Monads explained yet again

Update: This explanation is incorrect. Monads make Kliesli arrows composable. Every other explanation only grabs at one application of a Monad.
Asking what are monads is the wrong question, the more important question is why did we end up inventing it.

 

Suppose a function has side effects. If we take all the effects it produce as the input and output parameters, then the function is pure to the outside world.
 

So for an impure function:

 

f’ :: Int -> Int

 

we add the RealWorld to the consideration

 

f :: Int -> RealWorld -> (Int, RealWorld)
— input some states of the whole world,
— modify the whole world because of the a side effects,
— then return the new world.

 

then f is pure again. We define a parametrized data type IO a = RealWorld -> (a, RealWorld), so we don’t need to type RealWorld so many times

 

f :: Int -> IO Int

 

To the programmer, handling a RealWorld directly is too dangerous—in particular, if a programmer gets their hands on a value of type RealWorld, they might try to copy it, which is basically impossible. (Think of trying to copy the entire filesystem, for example. Where would you put it?) Therefore, our definition of IO encapsulates the states of the whole world as well.

 

These impure functions are useless if we can’t chain them together. Consider

 

getLine :: IO String               = RealWorld -> (String, RealWorld)
getContents :: String -> IO String = String -> RealWorld -> (String, RealWorld)
putStrLn :: String -> IO ()        = String -> RealWorld -> ((), RealWorld)

 

We want to get a filename from the console, read that file, then print the content out. How would we do it if we can access the real world states?

 

printFile :: RealWorld -> ((), RealWorld)
printFile world0 = let (filename, world1) = getLine world0
                       (contents, world2) = (getContents filename) world1 
                   in  (putStrLn contents) world2 — results in ((), world3)

 

We see a pattern here: the functions are called like this:

 

(, worldY) = f worldX
(, worldZ) = g worldY

 

So we could define an operator ~~~ to bind them:

 

(~~~) :: (IO b) -> (b -> IO c) -> IO c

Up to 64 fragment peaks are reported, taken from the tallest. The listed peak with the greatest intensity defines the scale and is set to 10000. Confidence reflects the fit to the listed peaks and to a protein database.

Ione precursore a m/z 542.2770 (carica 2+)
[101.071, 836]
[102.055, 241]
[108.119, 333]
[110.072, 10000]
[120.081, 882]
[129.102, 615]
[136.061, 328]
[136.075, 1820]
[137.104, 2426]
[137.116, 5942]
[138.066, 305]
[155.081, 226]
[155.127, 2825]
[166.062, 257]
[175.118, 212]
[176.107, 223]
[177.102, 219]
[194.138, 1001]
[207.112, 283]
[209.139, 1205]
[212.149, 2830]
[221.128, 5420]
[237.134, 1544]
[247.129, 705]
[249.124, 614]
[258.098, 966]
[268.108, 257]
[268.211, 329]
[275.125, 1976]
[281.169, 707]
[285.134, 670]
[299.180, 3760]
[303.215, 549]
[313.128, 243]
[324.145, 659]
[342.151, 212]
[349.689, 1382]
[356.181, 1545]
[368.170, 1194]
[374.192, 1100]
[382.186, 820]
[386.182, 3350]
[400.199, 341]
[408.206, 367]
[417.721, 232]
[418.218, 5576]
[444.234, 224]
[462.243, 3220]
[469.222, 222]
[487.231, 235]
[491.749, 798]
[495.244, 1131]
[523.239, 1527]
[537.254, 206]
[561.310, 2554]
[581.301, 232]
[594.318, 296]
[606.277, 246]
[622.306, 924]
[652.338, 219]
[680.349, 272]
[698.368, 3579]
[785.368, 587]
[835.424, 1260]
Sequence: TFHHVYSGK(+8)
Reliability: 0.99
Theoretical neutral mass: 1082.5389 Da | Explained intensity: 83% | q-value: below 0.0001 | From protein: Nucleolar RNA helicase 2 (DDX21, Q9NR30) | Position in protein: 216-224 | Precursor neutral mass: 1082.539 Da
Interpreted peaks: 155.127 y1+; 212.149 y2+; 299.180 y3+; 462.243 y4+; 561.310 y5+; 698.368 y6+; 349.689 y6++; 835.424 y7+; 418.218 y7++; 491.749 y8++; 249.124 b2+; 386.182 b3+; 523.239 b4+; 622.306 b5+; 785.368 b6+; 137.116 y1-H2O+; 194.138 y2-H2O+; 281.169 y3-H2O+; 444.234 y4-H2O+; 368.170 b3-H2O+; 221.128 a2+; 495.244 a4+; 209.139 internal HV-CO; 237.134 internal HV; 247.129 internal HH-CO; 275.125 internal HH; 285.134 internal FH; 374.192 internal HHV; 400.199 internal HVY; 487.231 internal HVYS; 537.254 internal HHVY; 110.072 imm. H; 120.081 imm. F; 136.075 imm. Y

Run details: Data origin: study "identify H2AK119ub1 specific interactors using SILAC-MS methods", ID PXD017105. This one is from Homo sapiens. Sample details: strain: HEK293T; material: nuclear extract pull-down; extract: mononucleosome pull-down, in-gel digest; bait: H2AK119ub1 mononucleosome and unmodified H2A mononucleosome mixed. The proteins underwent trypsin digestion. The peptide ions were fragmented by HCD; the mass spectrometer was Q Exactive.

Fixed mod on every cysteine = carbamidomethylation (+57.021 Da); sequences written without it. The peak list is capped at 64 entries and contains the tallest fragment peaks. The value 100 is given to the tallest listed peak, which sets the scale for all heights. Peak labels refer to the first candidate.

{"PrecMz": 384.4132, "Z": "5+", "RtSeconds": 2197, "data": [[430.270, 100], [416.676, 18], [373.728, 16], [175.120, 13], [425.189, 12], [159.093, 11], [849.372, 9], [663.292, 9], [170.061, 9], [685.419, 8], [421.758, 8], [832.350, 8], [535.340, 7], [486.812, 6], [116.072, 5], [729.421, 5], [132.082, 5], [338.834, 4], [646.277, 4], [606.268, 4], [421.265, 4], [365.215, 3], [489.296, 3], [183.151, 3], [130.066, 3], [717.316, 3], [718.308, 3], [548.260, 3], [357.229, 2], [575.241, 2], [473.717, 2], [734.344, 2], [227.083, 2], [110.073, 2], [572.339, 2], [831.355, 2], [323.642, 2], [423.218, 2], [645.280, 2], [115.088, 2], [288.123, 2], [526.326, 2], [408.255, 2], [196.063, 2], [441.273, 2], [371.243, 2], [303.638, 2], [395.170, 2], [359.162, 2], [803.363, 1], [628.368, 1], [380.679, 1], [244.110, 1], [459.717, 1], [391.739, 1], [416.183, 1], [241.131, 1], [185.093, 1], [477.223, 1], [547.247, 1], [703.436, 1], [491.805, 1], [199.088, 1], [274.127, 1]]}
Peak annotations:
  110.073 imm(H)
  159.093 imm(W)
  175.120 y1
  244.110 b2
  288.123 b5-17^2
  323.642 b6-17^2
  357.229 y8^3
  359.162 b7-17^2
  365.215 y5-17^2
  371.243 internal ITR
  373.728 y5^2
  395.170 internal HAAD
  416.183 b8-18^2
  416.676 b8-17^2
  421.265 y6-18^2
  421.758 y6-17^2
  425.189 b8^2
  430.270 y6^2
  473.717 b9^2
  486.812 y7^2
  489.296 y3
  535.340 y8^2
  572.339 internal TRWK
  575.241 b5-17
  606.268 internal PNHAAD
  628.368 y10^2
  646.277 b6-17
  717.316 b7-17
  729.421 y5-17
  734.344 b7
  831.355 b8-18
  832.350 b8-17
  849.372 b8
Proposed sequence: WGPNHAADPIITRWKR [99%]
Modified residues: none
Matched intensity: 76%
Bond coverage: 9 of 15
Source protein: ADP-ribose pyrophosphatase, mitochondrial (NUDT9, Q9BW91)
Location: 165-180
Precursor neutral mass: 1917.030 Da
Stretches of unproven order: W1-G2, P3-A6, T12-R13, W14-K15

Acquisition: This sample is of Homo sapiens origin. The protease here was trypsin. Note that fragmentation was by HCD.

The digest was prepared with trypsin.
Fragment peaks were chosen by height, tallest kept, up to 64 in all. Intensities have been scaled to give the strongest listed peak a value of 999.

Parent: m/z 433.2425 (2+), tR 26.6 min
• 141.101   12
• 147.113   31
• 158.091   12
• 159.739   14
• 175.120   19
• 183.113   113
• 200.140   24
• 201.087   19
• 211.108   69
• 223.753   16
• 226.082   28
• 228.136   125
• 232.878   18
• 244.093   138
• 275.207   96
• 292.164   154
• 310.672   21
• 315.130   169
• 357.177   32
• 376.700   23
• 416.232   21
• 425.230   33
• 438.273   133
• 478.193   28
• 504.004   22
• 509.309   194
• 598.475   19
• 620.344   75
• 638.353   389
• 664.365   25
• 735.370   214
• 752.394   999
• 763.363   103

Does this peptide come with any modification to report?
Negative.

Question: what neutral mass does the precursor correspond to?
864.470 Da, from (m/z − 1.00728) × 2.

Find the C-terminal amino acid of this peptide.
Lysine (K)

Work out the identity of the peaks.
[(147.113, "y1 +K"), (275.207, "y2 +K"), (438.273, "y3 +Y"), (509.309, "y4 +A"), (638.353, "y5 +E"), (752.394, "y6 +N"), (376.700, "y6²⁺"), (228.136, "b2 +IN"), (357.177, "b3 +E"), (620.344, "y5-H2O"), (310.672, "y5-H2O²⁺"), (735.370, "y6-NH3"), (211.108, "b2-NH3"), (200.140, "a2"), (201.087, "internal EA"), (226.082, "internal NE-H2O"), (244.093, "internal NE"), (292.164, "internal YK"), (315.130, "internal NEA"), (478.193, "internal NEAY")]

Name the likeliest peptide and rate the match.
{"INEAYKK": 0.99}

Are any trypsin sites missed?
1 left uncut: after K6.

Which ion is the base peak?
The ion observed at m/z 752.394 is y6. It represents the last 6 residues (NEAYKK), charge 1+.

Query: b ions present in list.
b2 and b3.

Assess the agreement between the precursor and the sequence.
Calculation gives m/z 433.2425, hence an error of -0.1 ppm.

(~~~) ::      (RealWorld -> (b, RealWorld))
      -> (b -> RealWorld -> (c, RealWorld))
      ->       RealWorld -> (c, RealWorld)
(f ~~~ g) worldX = let (resF, worldY) = f worldX in
                        g resF worldY

 

then we could simply write

 

printFile = getLine ~~~ getContents ~~~ putStrLn

 

without touching the real world.

 

Now suppose we want to make the file content uppercase as well. Uppercasing is a pure function

 

upperCase :: String -> String

 

But to make it into the real world, it has to return an IO String. It is easy to lift such a function:

 

impureUpperCase :: String -> RealWorld -> (String, RealWorld)
impureUpperCase str world = (upperCase str, world)

 

this can be generalized:

 

impurify :: a -> IO a

 

impurify :: a -> RealWorld -> (a, RealWorld)
impurify a world = (a, world)

 

so that impureUpperCase = impurify . upperCase, and we can write

 

printUpperCaseFile = 
    getLine ~~~ getContents ~~~ (impurify . upperCase) ~~~ putStrLn

 

Now let’s see what we’ve done:
  1. We defined an operator (~~~) :: IO b -> (b -> IO c) -> IO c which chains two impure functions together.
  2. We defined a function impurify :: a -> IO a which converts a pure value to impure.
Now we make the identification (>>=) = (~~~) and return = impurity, and see? We’ve got a monad.

 

I think, this is the simplest explanation of what are monads and more importantly why they are so.

 

END

 

 

——————–

 

Formal Sidenote (can be safely ignored): (>>=) and return must satisfy the following axioms for the type they are inside to be a monad:
  1. return a >>= f = f a
  2. f >>= return = f
  3. f >>= (\x -> g x >>= h) = (f >>= g) >>= h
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5 thoughts on “Monads explained yet again

    • I feel there are two sides to the usefulness of a monad. The human side and the compiler side. On the human side, it is a way to write less code, and thus make it less buggy i.e. it is just syntactic sugar.

      From the compiler’s side, the pure & impure parts of a function a separated into different types. So it is easy to check correctness and optimize easily.

      Microsoft is using the Monad pattern to implement LINQ in C# and VB. That is why LINQ can generate SQL, search through XML and arbitrary data structures by using the same code base. It is also easy to parallelize LINQ, just add .asParallel() call, the entire programs suddenly become parallel when necessary.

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